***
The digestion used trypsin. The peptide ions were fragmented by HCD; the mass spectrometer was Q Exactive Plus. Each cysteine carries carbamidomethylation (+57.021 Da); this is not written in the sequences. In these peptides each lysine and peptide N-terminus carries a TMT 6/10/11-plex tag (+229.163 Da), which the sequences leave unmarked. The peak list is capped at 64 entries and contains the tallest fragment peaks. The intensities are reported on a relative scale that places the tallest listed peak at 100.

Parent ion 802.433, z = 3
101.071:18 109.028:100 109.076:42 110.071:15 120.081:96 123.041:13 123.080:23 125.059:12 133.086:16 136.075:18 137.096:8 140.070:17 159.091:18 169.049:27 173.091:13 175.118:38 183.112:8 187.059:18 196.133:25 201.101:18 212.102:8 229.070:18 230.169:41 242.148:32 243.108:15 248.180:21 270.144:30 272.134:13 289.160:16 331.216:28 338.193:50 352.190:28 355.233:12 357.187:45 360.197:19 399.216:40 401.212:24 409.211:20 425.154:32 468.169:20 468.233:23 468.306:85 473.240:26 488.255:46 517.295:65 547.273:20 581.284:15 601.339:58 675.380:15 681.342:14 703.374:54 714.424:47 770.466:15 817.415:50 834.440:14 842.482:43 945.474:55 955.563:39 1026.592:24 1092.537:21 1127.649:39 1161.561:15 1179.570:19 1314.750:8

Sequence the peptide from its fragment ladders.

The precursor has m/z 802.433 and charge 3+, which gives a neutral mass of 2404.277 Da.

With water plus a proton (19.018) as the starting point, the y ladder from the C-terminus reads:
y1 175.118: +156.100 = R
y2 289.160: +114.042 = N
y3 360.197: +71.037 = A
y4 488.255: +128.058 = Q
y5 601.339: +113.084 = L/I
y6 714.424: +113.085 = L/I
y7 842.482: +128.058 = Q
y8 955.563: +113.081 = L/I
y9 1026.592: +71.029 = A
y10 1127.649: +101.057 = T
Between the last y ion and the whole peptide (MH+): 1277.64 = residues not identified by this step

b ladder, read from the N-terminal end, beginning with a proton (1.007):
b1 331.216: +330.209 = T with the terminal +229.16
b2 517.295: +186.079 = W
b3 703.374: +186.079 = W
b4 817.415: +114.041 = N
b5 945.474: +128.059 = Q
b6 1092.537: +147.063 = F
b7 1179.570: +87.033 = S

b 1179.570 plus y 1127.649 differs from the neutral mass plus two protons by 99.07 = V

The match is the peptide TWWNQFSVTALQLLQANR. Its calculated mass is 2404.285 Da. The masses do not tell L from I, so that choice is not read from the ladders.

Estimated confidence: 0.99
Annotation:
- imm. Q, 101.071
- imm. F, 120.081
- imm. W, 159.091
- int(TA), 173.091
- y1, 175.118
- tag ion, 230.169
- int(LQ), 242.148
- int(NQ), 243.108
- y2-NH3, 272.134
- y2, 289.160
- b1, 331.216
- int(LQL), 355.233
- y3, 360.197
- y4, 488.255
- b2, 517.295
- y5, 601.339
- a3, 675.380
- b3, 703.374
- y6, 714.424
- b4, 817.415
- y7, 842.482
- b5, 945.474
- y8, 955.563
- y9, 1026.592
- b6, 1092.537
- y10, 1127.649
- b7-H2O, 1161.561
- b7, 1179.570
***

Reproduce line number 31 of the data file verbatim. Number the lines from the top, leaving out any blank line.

- imm. F, 120.081